My Honeybees

Backyard Beekeeping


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New Beehives Installed April 11, 2015

The new bees arrived on April 11 this year. I installed two new beehives. Over the week I’ve been feeding them sugar water to get them started. The one I have has a open inline feeder and the other one has enclosed inline feeder with  a cap and ladders.

The bees have started to build comb down into the open inline feeder. I have been removing this come every other day as I feed them. But today I noticed that the comb that the drawnout was filled with eggs after I removed it. It’s unfortunate that I had to remove all of those eggs but at least I know that the queen is laying eggs now. 

This is a picture of a piece of the comb that I took out of the in-line feeder.



These are pictures of eggs in the comb.



Beehive #1

Beehive # two







These have been lucky this year because it’s been quite warm. Today was 77° and have lots of flowers in bloom. They have lots of daffodils and tulips to feed on in the yard. The fruit trees are in bloom as well.

It looks like the honeybees are off to a great start this year.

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The Honey Bees Swarmed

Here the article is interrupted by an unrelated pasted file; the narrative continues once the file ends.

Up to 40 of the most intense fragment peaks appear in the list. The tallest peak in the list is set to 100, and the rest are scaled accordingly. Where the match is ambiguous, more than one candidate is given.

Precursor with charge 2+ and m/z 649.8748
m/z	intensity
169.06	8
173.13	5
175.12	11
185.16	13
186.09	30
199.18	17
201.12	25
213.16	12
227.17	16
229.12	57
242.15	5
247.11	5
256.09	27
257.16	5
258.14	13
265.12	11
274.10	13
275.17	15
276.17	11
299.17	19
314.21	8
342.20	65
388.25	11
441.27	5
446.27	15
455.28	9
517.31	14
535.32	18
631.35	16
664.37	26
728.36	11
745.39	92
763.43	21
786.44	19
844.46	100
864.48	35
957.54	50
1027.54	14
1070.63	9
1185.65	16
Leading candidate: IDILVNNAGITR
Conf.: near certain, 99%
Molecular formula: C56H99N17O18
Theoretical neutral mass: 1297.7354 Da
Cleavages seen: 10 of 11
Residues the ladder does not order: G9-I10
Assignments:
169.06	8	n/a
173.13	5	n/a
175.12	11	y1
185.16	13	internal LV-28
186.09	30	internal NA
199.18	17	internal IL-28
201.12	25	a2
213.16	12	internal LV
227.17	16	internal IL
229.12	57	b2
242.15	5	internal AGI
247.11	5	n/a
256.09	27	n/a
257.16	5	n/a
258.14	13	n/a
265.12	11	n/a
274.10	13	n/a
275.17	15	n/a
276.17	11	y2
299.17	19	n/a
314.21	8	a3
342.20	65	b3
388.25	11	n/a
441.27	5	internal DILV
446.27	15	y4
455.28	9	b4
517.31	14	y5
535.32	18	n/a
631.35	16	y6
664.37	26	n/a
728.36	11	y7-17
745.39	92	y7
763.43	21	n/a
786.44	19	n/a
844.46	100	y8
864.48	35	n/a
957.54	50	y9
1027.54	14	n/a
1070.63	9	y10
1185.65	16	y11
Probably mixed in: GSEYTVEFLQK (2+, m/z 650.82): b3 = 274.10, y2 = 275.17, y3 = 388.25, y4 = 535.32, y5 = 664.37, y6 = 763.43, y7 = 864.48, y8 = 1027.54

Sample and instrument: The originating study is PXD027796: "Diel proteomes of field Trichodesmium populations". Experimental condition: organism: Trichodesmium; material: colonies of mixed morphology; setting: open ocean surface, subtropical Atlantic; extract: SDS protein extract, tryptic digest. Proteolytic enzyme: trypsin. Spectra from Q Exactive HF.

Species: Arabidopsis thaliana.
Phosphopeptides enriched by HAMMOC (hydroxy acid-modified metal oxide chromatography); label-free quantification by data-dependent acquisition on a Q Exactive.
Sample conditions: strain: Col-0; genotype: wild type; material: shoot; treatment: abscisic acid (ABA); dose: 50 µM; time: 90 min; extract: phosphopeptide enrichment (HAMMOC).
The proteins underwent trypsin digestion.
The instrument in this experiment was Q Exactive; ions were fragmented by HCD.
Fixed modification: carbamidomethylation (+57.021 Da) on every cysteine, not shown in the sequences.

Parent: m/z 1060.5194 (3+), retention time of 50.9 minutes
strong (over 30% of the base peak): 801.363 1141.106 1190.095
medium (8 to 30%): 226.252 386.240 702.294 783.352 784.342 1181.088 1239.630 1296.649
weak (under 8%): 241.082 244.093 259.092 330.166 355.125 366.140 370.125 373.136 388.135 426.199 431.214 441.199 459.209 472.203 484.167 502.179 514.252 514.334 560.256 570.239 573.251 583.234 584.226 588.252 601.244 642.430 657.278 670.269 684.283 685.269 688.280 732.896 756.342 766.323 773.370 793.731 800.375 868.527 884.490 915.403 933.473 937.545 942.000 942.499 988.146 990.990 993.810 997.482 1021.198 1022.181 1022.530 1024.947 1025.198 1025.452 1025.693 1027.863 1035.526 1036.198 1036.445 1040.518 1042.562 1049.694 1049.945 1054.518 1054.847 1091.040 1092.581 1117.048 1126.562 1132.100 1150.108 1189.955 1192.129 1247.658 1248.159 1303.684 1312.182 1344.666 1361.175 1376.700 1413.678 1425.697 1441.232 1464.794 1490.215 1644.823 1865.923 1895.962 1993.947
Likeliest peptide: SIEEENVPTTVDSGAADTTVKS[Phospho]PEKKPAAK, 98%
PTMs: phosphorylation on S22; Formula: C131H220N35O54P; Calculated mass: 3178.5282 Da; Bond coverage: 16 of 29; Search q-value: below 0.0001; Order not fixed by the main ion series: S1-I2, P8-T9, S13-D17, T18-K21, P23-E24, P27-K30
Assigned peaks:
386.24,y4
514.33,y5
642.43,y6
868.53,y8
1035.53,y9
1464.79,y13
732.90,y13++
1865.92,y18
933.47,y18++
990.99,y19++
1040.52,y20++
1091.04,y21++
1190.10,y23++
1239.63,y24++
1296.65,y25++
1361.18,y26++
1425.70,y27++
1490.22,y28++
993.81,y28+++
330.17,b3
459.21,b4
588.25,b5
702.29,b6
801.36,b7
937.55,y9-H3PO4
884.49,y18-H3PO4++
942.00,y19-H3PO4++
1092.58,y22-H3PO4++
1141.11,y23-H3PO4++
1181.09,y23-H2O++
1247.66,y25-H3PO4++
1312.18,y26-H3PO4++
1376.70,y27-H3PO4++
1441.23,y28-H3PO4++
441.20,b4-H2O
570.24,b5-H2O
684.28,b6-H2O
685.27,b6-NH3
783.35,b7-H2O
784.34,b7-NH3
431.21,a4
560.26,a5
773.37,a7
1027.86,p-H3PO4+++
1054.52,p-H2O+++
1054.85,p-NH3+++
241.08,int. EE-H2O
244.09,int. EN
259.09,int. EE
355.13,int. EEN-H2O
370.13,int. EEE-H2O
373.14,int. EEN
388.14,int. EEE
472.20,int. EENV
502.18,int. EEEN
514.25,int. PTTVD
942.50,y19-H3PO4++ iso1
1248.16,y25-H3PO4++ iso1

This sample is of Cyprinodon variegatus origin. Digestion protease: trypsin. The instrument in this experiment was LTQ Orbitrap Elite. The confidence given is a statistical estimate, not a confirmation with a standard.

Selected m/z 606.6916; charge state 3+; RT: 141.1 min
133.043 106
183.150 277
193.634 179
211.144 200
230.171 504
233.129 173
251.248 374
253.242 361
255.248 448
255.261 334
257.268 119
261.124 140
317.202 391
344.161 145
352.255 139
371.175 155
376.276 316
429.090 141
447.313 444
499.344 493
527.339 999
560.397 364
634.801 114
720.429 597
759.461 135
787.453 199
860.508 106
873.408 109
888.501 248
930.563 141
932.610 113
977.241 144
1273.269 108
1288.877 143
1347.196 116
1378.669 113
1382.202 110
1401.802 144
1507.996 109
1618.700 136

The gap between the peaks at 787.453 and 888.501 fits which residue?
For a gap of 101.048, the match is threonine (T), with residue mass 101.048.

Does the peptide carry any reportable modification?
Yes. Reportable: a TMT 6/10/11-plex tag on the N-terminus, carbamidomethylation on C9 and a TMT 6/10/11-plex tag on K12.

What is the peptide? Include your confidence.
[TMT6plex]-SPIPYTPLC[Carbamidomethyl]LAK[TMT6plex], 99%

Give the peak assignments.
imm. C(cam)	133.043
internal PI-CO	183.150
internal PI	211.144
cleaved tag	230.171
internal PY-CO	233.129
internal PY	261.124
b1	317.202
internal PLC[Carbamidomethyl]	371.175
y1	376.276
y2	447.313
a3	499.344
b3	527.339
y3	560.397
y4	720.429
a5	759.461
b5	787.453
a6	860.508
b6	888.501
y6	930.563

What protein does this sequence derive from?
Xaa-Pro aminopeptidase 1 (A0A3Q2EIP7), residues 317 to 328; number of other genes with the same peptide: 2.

While out shopping on June 26, I received a phone call that Beekeepers dread and anticipate receiving. My honey bees had swarmed and were found clustered in a tulip tree. I left my purchases behind and headed to the location of swarm. My husband gathered the spare bee boxes and my bee suit. He met me at the site. The bees were clustered up on the top branches of the tree. In order to get the bees I used an empty box, ladder and a broom.

The swarmed bees are doing fine now in a hive next to their old home.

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Videos of Bee Package Installations on 4/14/13

Here are the videos of the bee package installations from Sunday.

This video is the installation of the bees in my backyard. The bees are being fed with an inline feeder with 1:1 sugar water and frames of honey as needed.

 

This video is of the installation of the bees in my in-laws backyard.  The bees in this hive are being fed with an exterior bottle feeder containing 1:1 sugar water and frames of honey.

 

 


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The Honeybees Are Here!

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My packages of bees arrived today.

Unfortunately it’s cold, windy and snowing outside.

The bees are safe and sound in their packages but we’ll have to wait until tomorrow, when it’s a little warmer, to install them in their new homes. For now they are my spare bedroom taking it easy after a long journey from California.

I’m going to prepare the 1:1 sugar water for feeding them tonight. I was told to take all of the honey off of the hives and just start feeding them sugar water to get them started. Each package of bees will be put into one brood box. I’ll be taking the rest of the boxes off and extract the honey from last years honey crop. They will have some honey left on the frames from the old hive but otherwise they will be getting sugar water for feeding.